Ellen L. Carmichael’s editorial appeared in the Hayride on May 5, 2017. Carmichael formerly served as press secretary to now-Health and Human Services Secretary Tom Price, M.D. She is currently president of The Lafayette Company.
As the country debates the future of Obamacare, many Americans have overlooked another crucial health care fight looming: drug price controls.
While supporters of this charge contend that price controls would be a big win for consumers and a tantalizing way to curb earnings for the corporations they despise, countries with systems of artificial drug pricing have experienced abysmal investment in the research and development necessary to extend, enhance and save lives. Consequently, most significant medical innovation has origins in the United States, where our scientists shoulder nearly all of the burden of sustaining global health by creating treatments and cures other countries can use and replicate.
Still, some are committed to bringing price controls to the United States, most recently in the form of drug importation. Supporters of this charge, led by Sen. Bernie Sanders (I-Vt.), insist that they’ve suddenly become free-marketeers eager to open America’s borders to robust activity in the pharmaceuticals market. They promise that by legalizing the importation of prescription drugs, they’ll really establish a more competitive system resulting in lower medical costs to both patients individually and society wholly. They insist this will make the price of health care more manageable for the American people and the government.
There’s just one problem: the “free trade” they say will benefit American patients isn’t really free trade at all. This is because transactions within an authentic free trade system occur when two or more nations voluntarily engage in a transparent, mutually beneficial transaction. When one government imposes artificial price controls, trade is no longer free.
This is especially dangerous in the world of pharmaceuticals. American companies will be inherently disadvantaged in these markets because they’re not subsidized by the federal government, as their competitors are. As a result, thriving U.S. drug companies responsible for so much of the innovation enjoyed by the entire world would come to a screeching halt. There will be no research and development with which to replace it, since foreign companies have not made comparable investments due to the curtailed profitability caused by their government’s price controls on the industry.
In addition to the disastrous economic consequences to our country, the importation of foreign drugs poses a serious threat to the health of American patients. This would be so dangerous, in fact, that in March 2017, the four most recent commissioners of the Food and Drug Administration wrote an open letter to Members of Congress, strongly urging them not to make this perilous policy change. These acclaimed doctors, hailing from both the Bush and Obama administrations, warned that this “complex and risky approach” would expose Americans to drugs that could be contaminated, below U.S. standard or even fake, putting patients’ lives at grave risk.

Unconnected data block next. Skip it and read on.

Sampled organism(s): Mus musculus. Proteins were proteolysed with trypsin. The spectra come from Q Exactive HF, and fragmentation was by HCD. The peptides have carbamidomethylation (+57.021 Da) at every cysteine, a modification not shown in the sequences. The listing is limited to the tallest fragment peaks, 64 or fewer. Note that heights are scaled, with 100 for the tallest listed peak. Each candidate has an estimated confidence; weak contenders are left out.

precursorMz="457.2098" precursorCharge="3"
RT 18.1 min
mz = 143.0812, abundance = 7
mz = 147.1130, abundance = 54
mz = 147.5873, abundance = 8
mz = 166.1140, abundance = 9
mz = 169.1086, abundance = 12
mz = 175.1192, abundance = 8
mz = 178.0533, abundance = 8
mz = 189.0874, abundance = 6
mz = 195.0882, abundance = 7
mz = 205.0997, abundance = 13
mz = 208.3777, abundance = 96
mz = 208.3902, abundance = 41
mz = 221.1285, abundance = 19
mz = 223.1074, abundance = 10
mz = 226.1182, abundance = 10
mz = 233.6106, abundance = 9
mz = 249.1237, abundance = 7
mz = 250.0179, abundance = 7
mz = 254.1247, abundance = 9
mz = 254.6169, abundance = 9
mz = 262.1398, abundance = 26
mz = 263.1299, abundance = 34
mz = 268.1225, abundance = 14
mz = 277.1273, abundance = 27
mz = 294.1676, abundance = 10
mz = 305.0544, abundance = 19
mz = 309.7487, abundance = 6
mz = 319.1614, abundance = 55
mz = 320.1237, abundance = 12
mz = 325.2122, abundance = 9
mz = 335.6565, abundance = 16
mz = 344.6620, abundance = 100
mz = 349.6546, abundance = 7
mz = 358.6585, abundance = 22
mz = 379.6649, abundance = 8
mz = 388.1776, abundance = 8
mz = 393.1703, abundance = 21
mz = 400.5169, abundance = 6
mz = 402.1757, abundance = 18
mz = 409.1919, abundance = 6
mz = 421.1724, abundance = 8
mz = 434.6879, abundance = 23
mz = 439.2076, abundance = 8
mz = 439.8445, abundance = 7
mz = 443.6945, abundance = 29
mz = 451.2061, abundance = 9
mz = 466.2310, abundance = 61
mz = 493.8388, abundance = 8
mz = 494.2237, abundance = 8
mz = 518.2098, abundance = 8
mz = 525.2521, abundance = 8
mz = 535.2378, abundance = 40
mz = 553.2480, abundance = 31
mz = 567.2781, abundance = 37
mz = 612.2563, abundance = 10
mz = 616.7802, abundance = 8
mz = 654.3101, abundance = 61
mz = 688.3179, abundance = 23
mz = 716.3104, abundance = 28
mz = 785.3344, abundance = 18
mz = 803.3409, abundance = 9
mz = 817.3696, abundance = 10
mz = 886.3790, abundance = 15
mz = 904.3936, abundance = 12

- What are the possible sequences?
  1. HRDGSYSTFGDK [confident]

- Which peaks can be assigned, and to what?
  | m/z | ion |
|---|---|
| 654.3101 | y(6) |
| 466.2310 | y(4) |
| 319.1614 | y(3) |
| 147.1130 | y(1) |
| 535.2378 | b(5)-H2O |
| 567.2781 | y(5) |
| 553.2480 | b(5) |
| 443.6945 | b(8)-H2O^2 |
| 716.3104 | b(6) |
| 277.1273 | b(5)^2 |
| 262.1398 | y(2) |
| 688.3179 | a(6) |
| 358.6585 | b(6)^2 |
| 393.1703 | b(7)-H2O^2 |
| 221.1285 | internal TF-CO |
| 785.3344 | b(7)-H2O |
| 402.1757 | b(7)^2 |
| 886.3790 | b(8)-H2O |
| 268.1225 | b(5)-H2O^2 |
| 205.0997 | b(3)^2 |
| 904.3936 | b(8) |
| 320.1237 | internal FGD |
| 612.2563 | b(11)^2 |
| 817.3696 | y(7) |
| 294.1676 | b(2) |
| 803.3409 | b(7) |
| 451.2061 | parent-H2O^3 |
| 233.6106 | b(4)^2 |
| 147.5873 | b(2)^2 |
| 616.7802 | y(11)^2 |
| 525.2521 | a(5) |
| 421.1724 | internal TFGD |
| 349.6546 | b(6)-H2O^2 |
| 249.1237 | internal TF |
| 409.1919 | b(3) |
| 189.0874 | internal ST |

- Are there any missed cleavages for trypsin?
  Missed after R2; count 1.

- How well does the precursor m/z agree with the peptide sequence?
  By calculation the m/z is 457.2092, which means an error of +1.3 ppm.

In an interview with The Washington Post, one FDA commissioner explained that “the vast majority of Internet sites that can advertise as being Canadian are actually based in South America, Eastern Europe and Russia,” and therefore, “consumers have no reliable way of knowing where the drugs actually came from or what’s in them.” Even worse, he said, is that patients will have no way of verifying that the medicine they think they’ve purchased is what they have received, making them vulnerable to taking a prescription cocktail that could kill them.
Finally, even if none of the forecasted economic or health risks materialized, the costs associated with complying with the United States’ rigorous health codes would make imported drugs as costly as their most expensive American competitors. Scott Gottlieb, MD, a former official with the FDA and the Centers for Medicare and Medicaid Services who will likely serve as FDA commissioner for President Donald Trump, analyzed a similar effort in 2004 and found that the “scheme would have added so much cost to the imported drugs, they wouldn’t be much cheaper than drugs sold inside our closed American system.”
Therefore, changing the law to allow for foreign drugs poses a great risk to American patients, the American economy and American innovation. Globally, it would rob billions of people of the research and development of life-saving drugs invented in the U.S. And on top of it all, the costs of foreign companies’ compliance with American standards offer scant hope that any savings would be passed to consumers or the government. If drug importation is permitted, it simply means American health care would be dictated in part by price control regulations set by foreign governments with little or no benefit to us.